VATICAN LETTER Jun-24-2005 (800 words) Backgrounder. xxxi
No glory for little-known Vatican agency that funds Eastern churches
By Carol Glatz
Catholic News Service
VATICAN CITY (CNS) -- When the Vatican agency that coordinates funding to Eastern Catholic churches -- more often called by its Italian acronym, ROACO -- hired a Belgian priest to head its office, the first thing he said was "What is ROACO?"
Father Leo Lemmens said that when he was asked earlier this year to be the organization's secretary, he never had been aware of its existence.
Hardly a household name, ROACO is much like the backstage manager of a big Broadway show: far from the limelight, ROACO coordinates the roles of numerous Catholic aid agencies on the world stage and gets little glory when things go without a hitch.
Created by the Vatican's Congregation for Eastern Churches, ROACO coordinates nearly 20 U.S. and European agencies and organizations that provide assistance to Eastern Catholic communities in Asia, Northern Africa, Eastern Europe and the Middle East.
Coordinating the vast amounts of aid and the projects to be funded is key if the church and its donors want to avoid doubling efforts.
Such was the case in Iraq.
Donor agencies last year were eager to contribute humanitarian aid to the country. But ROACO told members that the Caritas Internationalis network was successfully providing the needed emergency assistance.
Instead, further donor help was needed in providing pastoral care to help strengthen the local churches in Iraq especially after several church buildings had been the targets of bombings in 2004.
ROACO also acts as sort of clearinghouse, taking in requests for aid and support from the Eastern churches all over the world. Eastern Catholic churches are often a minority in overwhelmingly Muslim or Orthodox Christian nations and are located sometimes in very poor countries.
At its annual meeting June 20-24 at the Vatican, ROACO alerted its members to the urgent requests for help coming in from Eritrea -- a country on the horn of Africa.
"The institutions of the Catholic Church there: the charity houses, the schools, hospitals, and clinics are risking collapse" if they do not receive needed aid, Father Lemmens told Catholic News Service.
Eritrea is "the fifth poorest country in the world and yet it is among the five countries of the world receiving the least help," he said.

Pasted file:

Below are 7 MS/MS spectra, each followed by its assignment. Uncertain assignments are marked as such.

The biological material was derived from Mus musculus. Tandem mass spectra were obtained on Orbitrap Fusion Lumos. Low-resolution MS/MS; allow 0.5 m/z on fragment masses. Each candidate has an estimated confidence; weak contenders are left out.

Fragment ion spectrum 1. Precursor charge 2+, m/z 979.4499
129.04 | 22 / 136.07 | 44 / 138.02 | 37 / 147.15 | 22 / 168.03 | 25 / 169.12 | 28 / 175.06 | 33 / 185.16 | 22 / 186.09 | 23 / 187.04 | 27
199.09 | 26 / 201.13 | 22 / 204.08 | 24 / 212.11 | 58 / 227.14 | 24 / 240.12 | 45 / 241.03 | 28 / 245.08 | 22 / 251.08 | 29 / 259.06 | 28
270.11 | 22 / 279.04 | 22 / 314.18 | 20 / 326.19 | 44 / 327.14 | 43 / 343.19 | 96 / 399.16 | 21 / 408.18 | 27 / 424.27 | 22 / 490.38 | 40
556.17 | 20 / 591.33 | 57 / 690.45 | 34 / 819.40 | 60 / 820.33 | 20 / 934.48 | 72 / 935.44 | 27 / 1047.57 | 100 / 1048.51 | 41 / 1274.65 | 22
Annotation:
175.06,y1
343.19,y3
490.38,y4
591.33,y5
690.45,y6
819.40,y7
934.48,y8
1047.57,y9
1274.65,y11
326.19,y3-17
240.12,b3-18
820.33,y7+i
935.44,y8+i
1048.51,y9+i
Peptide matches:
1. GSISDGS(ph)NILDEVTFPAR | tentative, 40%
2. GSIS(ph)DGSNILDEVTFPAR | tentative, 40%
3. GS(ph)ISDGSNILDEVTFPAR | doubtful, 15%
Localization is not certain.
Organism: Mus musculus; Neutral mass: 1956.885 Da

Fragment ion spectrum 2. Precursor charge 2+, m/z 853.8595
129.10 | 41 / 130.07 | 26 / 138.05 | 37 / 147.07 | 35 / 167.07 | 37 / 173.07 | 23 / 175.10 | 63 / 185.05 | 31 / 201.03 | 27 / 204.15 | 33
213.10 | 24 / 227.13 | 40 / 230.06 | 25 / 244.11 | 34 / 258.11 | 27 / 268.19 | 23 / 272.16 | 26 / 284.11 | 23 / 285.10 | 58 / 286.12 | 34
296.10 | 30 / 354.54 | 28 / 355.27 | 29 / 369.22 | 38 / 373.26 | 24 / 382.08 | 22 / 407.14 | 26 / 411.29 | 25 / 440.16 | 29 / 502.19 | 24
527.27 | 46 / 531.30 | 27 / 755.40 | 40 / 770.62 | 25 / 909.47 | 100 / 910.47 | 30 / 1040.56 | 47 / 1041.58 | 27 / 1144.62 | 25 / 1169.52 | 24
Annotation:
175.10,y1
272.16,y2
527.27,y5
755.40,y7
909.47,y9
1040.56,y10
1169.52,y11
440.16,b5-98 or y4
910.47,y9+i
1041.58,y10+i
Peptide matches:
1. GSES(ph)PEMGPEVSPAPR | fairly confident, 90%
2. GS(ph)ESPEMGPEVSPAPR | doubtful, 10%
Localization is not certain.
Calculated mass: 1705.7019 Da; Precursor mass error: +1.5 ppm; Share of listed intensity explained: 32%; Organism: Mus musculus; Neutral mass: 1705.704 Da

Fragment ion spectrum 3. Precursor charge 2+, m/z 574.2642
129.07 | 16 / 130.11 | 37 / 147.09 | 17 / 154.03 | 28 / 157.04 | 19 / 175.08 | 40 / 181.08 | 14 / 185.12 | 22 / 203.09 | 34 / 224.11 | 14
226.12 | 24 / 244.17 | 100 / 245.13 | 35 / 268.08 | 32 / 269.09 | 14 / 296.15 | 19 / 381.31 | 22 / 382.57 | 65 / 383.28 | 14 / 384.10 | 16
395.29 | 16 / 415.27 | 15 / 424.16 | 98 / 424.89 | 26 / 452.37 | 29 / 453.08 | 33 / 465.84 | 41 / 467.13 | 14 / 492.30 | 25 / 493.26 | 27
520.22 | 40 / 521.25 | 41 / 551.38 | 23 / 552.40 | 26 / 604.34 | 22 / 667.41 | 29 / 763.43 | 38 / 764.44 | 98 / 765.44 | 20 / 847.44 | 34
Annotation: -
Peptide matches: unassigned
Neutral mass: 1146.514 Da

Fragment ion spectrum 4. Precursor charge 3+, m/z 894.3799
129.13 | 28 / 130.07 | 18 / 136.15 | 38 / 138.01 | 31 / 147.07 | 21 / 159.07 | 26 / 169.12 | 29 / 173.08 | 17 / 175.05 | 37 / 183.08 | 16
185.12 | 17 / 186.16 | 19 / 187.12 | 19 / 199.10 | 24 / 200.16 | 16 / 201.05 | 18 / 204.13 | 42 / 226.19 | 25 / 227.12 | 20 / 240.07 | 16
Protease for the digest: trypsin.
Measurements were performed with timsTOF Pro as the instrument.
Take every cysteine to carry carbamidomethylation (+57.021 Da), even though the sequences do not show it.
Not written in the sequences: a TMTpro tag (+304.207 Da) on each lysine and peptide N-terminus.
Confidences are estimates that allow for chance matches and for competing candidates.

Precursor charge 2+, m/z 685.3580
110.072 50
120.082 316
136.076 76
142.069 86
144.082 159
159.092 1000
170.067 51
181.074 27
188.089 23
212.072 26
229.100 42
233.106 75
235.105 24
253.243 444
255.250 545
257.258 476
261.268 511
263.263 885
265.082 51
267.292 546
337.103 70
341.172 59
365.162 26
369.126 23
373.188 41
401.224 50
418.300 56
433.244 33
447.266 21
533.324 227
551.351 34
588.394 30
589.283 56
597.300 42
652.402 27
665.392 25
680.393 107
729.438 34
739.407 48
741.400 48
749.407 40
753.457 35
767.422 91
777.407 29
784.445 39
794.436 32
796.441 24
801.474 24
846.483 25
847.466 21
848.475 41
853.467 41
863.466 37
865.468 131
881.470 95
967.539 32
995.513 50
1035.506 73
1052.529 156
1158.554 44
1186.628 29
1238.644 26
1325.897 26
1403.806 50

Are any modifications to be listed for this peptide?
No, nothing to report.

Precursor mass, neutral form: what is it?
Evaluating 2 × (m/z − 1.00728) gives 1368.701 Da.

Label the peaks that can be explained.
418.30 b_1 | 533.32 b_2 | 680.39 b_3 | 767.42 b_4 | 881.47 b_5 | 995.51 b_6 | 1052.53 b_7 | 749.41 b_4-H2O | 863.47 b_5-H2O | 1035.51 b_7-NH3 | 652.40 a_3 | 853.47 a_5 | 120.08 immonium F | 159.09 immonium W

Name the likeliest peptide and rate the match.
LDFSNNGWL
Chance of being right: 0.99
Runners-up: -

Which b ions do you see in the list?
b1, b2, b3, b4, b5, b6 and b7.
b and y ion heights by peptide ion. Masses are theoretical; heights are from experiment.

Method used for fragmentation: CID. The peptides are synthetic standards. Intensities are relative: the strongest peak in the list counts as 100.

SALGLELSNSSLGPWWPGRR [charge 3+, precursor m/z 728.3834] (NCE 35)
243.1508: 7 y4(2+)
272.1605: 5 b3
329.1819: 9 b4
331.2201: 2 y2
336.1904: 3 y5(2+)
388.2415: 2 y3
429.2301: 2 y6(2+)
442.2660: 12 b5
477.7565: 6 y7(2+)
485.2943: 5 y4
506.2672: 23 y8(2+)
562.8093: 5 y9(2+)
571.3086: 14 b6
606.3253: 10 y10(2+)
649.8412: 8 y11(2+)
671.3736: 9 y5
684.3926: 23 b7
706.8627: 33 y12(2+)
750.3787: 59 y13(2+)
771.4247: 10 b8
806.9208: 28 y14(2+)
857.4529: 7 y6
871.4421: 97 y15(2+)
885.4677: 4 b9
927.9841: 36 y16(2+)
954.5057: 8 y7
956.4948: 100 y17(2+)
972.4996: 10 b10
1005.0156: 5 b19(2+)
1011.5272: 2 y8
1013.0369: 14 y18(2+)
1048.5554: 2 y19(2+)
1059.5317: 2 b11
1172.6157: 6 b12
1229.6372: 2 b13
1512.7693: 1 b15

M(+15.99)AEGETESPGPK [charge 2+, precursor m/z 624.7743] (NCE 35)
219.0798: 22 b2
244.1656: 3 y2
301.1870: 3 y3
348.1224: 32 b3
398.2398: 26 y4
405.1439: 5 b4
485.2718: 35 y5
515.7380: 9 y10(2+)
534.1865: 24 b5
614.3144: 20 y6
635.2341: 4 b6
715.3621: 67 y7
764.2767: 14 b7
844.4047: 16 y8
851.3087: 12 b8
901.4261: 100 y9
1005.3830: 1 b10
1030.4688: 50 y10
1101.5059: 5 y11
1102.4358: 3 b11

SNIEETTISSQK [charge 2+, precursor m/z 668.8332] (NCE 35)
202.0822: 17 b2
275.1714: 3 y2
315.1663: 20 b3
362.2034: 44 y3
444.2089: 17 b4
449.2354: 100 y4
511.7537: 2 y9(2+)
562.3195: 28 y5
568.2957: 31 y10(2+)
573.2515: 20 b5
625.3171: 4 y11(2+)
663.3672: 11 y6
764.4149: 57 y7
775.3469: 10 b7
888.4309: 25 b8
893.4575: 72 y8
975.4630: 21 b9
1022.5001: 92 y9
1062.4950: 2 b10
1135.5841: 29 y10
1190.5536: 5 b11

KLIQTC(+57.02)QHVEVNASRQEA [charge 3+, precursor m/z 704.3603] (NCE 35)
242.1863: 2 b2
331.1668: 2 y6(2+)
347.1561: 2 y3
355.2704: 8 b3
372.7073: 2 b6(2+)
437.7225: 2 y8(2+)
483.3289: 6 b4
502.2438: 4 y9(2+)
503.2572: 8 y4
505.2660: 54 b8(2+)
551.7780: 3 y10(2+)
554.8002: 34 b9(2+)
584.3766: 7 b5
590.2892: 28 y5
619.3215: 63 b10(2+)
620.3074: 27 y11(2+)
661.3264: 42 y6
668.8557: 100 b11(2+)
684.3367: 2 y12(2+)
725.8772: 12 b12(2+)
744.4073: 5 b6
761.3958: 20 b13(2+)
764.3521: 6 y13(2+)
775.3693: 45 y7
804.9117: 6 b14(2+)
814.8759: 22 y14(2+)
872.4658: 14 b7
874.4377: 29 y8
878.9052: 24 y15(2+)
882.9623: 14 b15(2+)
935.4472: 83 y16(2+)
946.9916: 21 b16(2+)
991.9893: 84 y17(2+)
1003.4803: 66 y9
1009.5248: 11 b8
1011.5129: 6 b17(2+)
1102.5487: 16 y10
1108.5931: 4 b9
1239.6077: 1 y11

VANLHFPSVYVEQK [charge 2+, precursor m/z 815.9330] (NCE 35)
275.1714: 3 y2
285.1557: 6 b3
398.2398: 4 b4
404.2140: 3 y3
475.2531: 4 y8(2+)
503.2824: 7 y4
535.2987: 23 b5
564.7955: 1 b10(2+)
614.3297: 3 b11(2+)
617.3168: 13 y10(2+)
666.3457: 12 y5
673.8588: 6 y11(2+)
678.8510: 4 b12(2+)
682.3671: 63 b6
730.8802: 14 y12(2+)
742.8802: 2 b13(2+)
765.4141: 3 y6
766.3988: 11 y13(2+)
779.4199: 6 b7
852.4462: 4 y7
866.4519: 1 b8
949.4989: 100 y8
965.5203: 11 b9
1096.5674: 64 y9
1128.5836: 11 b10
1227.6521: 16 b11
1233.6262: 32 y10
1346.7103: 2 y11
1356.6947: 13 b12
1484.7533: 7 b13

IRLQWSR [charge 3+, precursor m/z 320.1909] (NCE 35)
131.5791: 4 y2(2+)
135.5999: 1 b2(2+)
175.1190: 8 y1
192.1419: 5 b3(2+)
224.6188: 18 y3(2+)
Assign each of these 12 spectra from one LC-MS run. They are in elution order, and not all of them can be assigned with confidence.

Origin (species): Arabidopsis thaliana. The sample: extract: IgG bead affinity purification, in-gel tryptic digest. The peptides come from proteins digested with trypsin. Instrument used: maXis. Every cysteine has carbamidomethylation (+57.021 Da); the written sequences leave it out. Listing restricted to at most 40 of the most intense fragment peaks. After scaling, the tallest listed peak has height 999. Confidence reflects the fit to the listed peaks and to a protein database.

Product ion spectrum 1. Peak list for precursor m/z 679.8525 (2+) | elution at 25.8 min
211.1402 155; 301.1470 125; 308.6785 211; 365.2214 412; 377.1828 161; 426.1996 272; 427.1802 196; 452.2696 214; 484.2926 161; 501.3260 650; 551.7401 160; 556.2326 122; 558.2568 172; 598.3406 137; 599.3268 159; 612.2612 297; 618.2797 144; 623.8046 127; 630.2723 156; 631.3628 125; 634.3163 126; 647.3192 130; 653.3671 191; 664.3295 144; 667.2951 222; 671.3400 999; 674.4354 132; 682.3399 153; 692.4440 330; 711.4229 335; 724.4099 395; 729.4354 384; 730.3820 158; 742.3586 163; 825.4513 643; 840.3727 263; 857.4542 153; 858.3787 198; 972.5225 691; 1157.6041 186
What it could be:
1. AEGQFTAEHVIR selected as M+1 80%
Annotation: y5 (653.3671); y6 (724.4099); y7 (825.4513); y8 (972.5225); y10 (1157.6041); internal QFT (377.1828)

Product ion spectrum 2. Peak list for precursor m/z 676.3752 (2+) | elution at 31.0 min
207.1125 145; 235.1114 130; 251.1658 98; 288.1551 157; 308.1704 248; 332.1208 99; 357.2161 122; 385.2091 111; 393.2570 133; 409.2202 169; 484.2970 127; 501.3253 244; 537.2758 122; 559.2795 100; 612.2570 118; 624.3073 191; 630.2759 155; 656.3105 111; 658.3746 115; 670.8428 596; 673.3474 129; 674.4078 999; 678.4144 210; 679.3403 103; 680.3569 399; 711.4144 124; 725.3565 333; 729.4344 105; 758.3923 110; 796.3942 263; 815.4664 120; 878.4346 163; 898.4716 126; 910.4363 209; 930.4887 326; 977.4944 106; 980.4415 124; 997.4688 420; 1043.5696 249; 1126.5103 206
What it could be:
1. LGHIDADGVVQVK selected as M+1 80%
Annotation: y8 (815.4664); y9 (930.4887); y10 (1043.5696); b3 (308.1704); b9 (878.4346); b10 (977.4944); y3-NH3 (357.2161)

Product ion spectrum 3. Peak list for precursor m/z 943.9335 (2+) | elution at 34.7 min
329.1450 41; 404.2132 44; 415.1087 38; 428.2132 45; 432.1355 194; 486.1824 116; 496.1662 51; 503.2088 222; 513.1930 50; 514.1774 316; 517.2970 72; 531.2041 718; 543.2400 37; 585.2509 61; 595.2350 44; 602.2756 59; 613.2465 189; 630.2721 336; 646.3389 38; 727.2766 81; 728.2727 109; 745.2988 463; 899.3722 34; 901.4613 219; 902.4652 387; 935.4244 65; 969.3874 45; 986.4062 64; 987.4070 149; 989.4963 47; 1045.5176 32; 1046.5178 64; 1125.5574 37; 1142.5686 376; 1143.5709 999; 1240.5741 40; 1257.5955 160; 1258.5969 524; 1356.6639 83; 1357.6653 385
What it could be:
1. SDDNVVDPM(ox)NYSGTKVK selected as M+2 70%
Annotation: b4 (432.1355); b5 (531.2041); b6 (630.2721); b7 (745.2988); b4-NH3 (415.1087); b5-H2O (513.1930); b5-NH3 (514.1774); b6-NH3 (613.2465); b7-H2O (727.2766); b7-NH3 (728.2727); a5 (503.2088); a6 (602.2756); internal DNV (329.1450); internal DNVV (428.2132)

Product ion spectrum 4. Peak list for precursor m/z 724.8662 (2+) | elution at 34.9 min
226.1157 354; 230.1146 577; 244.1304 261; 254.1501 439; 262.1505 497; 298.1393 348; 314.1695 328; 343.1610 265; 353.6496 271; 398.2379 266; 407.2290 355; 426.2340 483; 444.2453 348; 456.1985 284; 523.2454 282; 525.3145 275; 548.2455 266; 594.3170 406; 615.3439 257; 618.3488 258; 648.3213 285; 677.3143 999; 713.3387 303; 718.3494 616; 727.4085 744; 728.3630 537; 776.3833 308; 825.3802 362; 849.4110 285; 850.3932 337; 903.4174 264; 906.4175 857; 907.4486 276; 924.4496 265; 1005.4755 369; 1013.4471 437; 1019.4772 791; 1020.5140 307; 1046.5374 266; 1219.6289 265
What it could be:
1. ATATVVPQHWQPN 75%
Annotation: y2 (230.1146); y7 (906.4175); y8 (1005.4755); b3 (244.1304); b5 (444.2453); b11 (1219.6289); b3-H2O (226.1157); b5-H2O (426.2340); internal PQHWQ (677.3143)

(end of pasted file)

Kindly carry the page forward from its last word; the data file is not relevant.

Though funding remains "a huge problem," Father Lemmens said ROACO helped assign which member donor agencies would take on projects there that needed assistance.
ROACO also acts as a bridge linking the Holy See and Christians of the Latin tradition to those of the Eastern Catholic churches. The Eastern churches have their own distinctive liturgical and legal systems, but enjoy the same dignity, rights, and obligations as members of the Latin rite.
In his June 23 address to ROACO members, Pope Benedict XVI praised the organization for its work in helping "brothers and sisters in difficulty" and in "making visible the charity that binds Christians" of the Latin and Eastern traditions.
"To strengthen such ties is to offer a very precious service to the universal church," he said.
Moreover, in a world in which individualism seems to reign, the pope said Christians need to show "solidarity that crosses all frontiers."
Though ROACO addresses the needs of the Eastern churches across three continents, it also comes to the aid of the Latin-rite communities in the Middle East, particularly the Holy Land.
In order to better assess how they can help the Christian communities there, ROACO invited Archbishop Pietro Sambi, the Vatican's representative to Israel and the Palestinian territories, and Franciscan Father Pierbattista Pizzaballa, custodian of the Holy Land, to tell donor agencies about the current situation.
Father Pizzaballa told CNS that "unfortunately the political and social situation remains unstable for Christians" with many continuing to emigrate abroad.
Pope Benedict said there have been "some positive signs" seen recently that have strengthened "our hope that the day of reconciliation" between Israelis and Palestinians "will not be long in coming."
Father Pizzaballa, however, said Israel's continued construction of a security barrier was a symbolic sign of stalemate.
"The wall is a strong, visible reality that is a symbol of the actual situation (in the Holy Land) of no dialogue between the parties," Father Pizzaballa said.
He urged ROACO members to keep investing in schools and training teachers "because the future for Christian communities passes through the schools."
He also said the number of foreign tourists coming to the Holy Land on pilgrimage was on the rise. He said the visits not only help stoke the local economy, they also give a "human and psychological" boost to Christians, Jews and Muslims.
"Because if they see the city is full of life, this helps" bring a greater sense of normalcy to the lives of local residents, he said.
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